5. It’ll keep your money safe, too

We’ve already mentioned that a good password manager will store your team’s credit and debit cards. The benefits go beyond convenient autofill and sharing, though — it’s also a smart way to protect your company’s card numbers from would-be thieves on the web.

In general, a password manager is more secure than choosing the ‘remember my card details’ option on an individual store’s website. Why? Because many retailers have bad security infrastructure, leading to breaches that expose customer information. You don’t want your business caught up in one of these.

The companies that make password managers, meanwhile, base their entire business on being secure and are rarely if ever hacked. That’s why it’s safer to store and autofill your payment details using a password manager on your favorite apps and websites. Top-notch security that’s no less convenient? It’s a win-win for everyone at your small business.

6. Know when a password has been compromised

Your team is too busy to check the news for breaches. Similarly, no one has the time to go through all of their passwords and check whether they’re weak or have been re-used. That’s where a password manager comes in. Many will do the hard work for you and check whether any of your team’s passwords have appeared in a known breach.

Most password managers will also check for weak, compromised, or duplicated passwords and tell your team which of their accounts are missing two-factor authentication, an optional but highly recommended layer of protection.

7. It builds customer trust

The success of your business depends on building a relationship with the customer. It’s about proving to them, slowly and consistently, that you’re just as professional and dependable as the competition: a company they can trust to deliver a quality service or product, and treat customers’ private information with respect.

The fastest way to damage that hard-earned trust? With a data breach.

If any of your team members have a weak password or use the same password for multiple accounts, they’re putting your business at risk. If a password is short or predictable, it’s easy to memorize but also simple for a hacker to guess. Reusing the same password is similarly risky; if it’s ever included in a leak, cybercriminals could use it to access all of that person’s accounts, including the ones they use while working at your business.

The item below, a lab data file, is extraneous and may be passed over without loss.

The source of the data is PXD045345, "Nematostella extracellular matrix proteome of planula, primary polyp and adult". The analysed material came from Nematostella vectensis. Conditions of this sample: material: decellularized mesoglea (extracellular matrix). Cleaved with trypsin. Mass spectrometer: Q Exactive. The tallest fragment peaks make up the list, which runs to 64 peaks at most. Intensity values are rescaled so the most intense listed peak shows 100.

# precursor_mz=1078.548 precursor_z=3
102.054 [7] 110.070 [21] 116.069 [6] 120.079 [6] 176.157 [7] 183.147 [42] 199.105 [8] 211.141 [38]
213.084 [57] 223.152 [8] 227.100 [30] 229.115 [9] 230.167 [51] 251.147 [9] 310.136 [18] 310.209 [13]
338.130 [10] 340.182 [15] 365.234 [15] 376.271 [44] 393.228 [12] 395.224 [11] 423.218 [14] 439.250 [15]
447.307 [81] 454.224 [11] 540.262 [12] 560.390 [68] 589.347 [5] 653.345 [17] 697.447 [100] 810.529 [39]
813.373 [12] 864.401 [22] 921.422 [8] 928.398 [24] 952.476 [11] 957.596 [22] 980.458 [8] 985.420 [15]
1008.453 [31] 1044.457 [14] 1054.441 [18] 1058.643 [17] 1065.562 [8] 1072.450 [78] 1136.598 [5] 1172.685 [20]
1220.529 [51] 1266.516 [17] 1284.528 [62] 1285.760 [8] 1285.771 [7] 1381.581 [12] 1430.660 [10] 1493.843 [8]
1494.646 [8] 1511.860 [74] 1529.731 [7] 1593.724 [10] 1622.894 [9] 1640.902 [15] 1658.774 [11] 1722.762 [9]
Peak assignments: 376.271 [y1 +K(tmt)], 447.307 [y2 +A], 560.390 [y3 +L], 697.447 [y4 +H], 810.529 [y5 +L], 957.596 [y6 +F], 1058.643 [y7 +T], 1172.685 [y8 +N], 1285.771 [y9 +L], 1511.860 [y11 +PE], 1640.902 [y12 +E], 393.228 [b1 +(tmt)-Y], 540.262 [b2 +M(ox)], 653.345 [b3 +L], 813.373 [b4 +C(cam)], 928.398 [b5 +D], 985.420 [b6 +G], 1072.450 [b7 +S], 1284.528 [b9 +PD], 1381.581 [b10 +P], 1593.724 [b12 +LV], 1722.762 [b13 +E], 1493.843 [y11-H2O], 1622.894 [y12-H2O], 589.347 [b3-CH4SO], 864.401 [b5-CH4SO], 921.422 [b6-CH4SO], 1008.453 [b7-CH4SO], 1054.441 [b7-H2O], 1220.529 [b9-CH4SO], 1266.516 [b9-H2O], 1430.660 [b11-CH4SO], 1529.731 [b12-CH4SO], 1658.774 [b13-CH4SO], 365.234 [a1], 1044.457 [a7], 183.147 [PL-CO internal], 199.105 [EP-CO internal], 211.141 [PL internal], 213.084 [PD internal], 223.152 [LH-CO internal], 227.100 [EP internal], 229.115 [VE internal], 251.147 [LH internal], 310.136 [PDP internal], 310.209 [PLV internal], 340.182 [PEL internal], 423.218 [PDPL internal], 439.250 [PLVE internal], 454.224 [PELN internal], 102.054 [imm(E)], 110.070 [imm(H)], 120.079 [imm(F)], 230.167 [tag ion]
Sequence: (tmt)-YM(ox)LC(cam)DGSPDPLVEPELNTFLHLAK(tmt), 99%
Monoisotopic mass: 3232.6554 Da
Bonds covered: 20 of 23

Imagine if someone took over your company’s Facebook page and started sharing offensive material, or accessed an online spreadsheet that contains sensitive customer information. All of that hard-earned trust would disappear in an instant.

You can avoid these scenarios by adopting a password manager that gives everyone a fast and convenient way to generate and autofill strong, unique credentials.

8. It’ll give your team peace of mind at home, too

Building a new business can be tough. Real tough. For many, it involves long hours and a to-do list that never seems to get shorter. To succeed, you need focus and boundless energy. It’s hard to have either if you repeatedly clock off and discover that one of your personal accounts has been hacked, or you can’t remember the password for your online banking.

With a password manager, all of these problems disappear, giving you peace of mind at home and a less distracted brain in the office.

Many password managers will let you separate personal and work-related accounts with tags, labels, or folders. Some go a step farther by offering every business user a personal or family account. That way, all of your team members have a dedicated and clearly separated password manager that covers everything important to them outside the office.

9. It will create a culture of security

Your business might be so small that it doesn’t have a dedicated IT or security person yet. If so, you likely don’t have someone in place to enforce good security habits — not full-time, anyway. That means you’ll need to rely on your employees making good decisions on their own and, ultimately, keeping your company secure. Sounds scary? It doesn’t need to be.

You can avoid costly and embarrassing breaches with a culture of security. To create this, you need powerful, easy-to-learn tools that empower your employees to practice good security habits. One of the most effective is a password manager because it allows everyone to protect all of their accounts with strong, unique passwords. And, more importantly, with minimal input from you or an IT specialist.